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Professors work toward safe classroom environment

With a majority of students now living in Oxford, students and professors alike have had to adapt to a new classroom environment. Even though the university’s active case number has seen a steady decline in the past two weeks, the partial return to classrooms has people worried that trend may be reversed.

According to Miami’s Healthy Together website, “Face coverings are required during all class meetings to promote the health and safety of all university members.”

For senior software engineering major Micki Smolenski, this rule hasn’t caused problems in her two in-person classes, but she feels students have a different attitude around campus.

“In my classes, the students are doing a good job of being safe and courteous,” Smolenski said. 

Outside of the classroom is a different story. 

“Walking around campus, you do see a lot of people outside who aren’t wearing masks, which is kind of concerning,” Smolenski said. “Personally, I’d prefer if people wore masks a little bit more when they’re walking around.”

Pascal Massie, associate professor of philosophy, has noticed a similar mindset among his students.

“As far as class is concerned, [students] are going to be safer than if you go buy something at the grocery store,” Massie said. “The problem is that a student’s life is not limited to inside the classroom. This weekend’s parties, Friday and Saturday, that’s where the danger is going to be.”

Despite this, Massie says he still feels safe in his classroom. The department of philosophy worked to standardize their approach to student safety this semester through an eight-part coronavirus protocol. Among the issues addressed by the protocol are the need for face masks, social distancing guidelines and an option for students to attend class virtually if they feel unwell.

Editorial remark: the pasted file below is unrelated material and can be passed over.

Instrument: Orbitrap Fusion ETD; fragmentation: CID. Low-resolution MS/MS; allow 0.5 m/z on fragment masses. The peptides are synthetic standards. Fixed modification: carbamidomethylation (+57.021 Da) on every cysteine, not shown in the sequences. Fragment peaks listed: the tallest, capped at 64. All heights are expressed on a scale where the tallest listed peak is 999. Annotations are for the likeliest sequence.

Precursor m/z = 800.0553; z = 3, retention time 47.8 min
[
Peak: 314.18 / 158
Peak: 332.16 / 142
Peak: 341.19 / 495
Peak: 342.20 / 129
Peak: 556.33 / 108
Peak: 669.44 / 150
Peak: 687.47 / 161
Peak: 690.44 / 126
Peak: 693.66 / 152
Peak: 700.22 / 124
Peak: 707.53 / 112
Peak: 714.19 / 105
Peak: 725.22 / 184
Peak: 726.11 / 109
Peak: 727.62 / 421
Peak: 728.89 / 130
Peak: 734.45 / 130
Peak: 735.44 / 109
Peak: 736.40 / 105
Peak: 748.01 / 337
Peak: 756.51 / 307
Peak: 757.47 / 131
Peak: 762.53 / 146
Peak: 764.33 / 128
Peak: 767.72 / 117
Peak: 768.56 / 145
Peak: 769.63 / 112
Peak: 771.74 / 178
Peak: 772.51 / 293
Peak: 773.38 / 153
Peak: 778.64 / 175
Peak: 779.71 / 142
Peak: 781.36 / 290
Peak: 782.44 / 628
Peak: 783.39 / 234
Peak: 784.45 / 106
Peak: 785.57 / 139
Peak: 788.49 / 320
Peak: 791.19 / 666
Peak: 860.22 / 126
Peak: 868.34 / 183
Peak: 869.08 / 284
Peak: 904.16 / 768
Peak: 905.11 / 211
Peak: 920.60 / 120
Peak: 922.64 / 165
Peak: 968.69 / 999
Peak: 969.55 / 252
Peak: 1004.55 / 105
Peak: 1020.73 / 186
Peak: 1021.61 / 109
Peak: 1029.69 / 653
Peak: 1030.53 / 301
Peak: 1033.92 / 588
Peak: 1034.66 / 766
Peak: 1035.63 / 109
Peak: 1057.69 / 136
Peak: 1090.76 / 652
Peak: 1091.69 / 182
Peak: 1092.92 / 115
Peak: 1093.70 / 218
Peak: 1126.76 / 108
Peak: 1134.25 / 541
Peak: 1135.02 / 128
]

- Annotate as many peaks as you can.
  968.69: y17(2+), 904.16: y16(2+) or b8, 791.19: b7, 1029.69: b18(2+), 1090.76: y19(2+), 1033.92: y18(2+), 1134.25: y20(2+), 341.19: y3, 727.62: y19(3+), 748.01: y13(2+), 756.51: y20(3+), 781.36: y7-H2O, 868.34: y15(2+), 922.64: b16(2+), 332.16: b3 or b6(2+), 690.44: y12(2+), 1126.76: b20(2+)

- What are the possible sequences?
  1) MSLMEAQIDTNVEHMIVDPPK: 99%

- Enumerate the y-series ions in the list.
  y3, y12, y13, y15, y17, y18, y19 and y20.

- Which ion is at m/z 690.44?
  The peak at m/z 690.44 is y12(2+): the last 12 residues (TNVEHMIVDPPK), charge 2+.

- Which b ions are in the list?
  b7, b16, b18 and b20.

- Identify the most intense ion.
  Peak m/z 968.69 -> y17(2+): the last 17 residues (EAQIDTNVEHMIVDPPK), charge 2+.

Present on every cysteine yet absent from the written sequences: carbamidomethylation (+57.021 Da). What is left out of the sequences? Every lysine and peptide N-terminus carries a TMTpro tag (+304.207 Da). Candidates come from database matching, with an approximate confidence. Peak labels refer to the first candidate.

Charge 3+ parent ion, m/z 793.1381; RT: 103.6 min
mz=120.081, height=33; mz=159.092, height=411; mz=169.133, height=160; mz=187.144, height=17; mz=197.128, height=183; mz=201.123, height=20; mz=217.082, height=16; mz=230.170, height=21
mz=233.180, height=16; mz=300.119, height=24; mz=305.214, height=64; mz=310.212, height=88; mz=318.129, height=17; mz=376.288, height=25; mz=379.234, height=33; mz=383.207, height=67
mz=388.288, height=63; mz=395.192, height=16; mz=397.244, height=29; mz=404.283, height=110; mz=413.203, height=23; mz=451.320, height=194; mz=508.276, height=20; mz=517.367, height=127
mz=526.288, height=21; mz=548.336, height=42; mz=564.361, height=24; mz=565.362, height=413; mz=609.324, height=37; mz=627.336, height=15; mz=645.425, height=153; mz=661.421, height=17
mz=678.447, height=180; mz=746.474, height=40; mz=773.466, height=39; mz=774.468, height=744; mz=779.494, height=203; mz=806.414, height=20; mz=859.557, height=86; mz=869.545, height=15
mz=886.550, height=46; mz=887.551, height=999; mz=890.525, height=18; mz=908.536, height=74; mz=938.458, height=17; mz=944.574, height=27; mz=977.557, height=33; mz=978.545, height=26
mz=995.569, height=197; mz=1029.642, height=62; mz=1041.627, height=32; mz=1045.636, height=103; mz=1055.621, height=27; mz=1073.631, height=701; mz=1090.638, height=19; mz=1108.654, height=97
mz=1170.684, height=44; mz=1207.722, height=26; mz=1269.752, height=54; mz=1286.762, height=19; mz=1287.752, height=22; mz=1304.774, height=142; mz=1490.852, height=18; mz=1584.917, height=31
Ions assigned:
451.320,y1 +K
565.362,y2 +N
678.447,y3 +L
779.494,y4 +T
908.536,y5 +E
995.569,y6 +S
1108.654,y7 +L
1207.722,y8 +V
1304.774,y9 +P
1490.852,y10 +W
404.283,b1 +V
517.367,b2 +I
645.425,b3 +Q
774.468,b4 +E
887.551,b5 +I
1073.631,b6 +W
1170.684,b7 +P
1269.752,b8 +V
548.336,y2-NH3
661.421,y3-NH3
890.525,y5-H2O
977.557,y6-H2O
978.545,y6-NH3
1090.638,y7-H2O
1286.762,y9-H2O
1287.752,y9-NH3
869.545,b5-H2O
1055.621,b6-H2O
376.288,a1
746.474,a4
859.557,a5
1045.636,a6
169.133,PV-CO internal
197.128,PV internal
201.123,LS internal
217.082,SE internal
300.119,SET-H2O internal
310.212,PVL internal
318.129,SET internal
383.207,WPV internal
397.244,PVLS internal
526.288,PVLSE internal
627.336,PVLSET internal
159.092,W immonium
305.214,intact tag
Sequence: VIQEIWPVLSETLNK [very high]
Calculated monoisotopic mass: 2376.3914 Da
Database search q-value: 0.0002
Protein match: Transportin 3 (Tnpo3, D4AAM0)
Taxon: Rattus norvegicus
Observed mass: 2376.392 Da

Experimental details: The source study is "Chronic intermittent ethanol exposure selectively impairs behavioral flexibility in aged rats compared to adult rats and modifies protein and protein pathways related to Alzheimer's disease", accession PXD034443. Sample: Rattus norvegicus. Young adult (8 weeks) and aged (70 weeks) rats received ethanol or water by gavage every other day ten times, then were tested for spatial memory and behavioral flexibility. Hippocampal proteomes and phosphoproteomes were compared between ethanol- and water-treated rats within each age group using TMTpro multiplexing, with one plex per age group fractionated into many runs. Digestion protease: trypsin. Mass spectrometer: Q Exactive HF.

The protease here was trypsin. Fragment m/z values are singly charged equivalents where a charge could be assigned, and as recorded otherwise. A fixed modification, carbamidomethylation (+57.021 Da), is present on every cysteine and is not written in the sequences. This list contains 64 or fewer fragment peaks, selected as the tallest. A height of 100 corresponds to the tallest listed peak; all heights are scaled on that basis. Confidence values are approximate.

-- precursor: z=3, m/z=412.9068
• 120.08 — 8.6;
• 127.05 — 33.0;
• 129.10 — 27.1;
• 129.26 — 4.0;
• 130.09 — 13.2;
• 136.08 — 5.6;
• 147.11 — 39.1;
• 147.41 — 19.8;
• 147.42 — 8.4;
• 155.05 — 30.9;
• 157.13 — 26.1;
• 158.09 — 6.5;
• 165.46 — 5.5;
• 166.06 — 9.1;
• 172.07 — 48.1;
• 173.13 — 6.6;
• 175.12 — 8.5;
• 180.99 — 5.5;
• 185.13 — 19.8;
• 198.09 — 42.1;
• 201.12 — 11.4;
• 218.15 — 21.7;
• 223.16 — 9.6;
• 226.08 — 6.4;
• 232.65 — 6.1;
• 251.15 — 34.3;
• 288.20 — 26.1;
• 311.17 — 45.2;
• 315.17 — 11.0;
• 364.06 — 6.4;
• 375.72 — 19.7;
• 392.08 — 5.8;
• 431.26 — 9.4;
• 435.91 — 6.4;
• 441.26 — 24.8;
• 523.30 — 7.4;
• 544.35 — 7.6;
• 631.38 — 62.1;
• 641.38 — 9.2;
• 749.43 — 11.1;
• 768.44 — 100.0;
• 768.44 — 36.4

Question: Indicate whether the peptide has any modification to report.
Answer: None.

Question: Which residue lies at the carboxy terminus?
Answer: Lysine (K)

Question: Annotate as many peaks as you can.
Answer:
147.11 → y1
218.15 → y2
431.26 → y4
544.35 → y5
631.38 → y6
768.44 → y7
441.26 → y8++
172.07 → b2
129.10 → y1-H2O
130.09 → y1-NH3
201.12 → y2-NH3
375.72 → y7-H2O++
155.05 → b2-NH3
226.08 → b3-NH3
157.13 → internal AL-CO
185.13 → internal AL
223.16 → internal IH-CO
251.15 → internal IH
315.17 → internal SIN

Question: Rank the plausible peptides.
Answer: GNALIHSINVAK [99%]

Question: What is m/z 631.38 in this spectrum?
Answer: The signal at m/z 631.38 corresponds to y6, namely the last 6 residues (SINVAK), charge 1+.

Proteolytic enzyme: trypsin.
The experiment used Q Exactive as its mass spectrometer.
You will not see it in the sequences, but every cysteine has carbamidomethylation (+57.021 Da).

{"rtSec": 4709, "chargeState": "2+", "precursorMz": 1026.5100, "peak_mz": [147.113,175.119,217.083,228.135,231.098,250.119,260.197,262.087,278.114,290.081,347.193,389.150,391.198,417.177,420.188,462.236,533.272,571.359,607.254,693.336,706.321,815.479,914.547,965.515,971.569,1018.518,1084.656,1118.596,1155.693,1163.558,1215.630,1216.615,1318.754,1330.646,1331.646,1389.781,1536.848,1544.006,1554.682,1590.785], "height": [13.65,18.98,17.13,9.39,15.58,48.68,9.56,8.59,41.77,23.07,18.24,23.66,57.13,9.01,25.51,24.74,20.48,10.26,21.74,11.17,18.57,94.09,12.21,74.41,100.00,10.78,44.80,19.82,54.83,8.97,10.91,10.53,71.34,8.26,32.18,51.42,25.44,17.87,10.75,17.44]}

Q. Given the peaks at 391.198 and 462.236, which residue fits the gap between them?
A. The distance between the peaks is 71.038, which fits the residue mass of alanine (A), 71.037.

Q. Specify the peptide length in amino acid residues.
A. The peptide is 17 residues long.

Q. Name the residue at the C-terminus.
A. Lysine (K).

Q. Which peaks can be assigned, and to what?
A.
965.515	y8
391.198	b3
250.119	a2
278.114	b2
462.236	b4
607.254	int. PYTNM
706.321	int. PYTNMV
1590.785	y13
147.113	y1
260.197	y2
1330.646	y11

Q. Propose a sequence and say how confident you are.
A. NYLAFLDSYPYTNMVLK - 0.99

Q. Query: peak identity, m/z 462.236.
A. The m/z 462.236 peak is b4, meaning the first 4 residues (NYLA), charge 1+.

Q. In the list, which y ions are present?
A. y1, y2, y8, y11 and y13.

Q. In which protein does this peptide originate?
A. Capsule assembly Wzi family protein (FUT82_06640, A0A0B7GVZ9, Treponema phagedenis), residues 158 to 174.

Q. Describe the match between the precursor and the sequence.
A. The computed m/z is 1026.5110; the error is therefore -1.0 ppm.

Massie says he has not experienced any problems with students following these rules so far. He did, however, point out that his classroom in Pearson Hall prevents him from maintaining airflow like his department protocol suggests.

“I’m really disappointed I couldn’t do anything about airflow,” Massie said. “When I walked into the classroom I realized, ‘Oh shoot, no windows.’ And the door closes automatically. But we were sufficiently far away from each other, so I don’t think there was any danger.”

Anne Whitesell, assistant professor of political science, is teaching two in-person classes in Harrison Hall, where professors were told to leave windows closed.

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“They upgraded their air filters so they filter out finer particles,” she said. “At first, it seems counterintuitive, but they advised us not to open the windows because that just makes the air conditioning system work harder.”

Other professors across campus are dealing with air circulation by moving class outside. Smolenski, for example, met her professor and classmates for THE210 Jazz on the steps outside the Center for Performing Arts before moving to a stage inside.

David Prytherch has a unique insight as both a professor of geography at Miami and the father of a current Miami student. For him, bringing students back to the classroom was a necessary risk.

“For many students, I’m the only in-person class they have, so they’re happy to comply with the protocols,” Prytherch said. “I feel like, given the way things are going now on campus, Miami has a good chance of keeping the numbers lower. That’s why I feel safe to teach in the classroom. If I thought this were an out-of-control situation, I would be 100% online.”

Prytherch, like Massie and Whitesell, acknowledges that the situation outside the classroom is beyond his control.

“We saw COVID spread like wildfire off campus, and we were in the international news for it,” Prytherch said. “When they made the decision to bring students back, cases were on the rise and widespread. They gave professors the choice to do what they felt comfortable with.” 

Professors were given the choice in late August to change the mode of delivery for their classes when Miami was averaging hundreds of new cases a day. If the university’s cases begin spiking again, Prytherch says he has no problem switching back to remote teaching.

“We’ll do as much in person as is safe,” Prytherch said. “We started the semester online. A significant portion of my students stayed online. So it’s not hard to switch back to Zoom at all. I told the students it will depend on how they conduct themselves in the classroom but also just what happens in Oxford.”

For Massie, if a student doesn’t conduct themselves properly in class, he says they’re welcome to switch back to remote learning before it’s a mandate.

“This is not something to make jokes about. If a student shows up not wearing a mask, I’ll send him out,” Massie said. “He’s welcome to get a Zoom link, or maybe I’ll record the class and send him the link later, but yes, this is an unexcused absence. This is not negotiable.”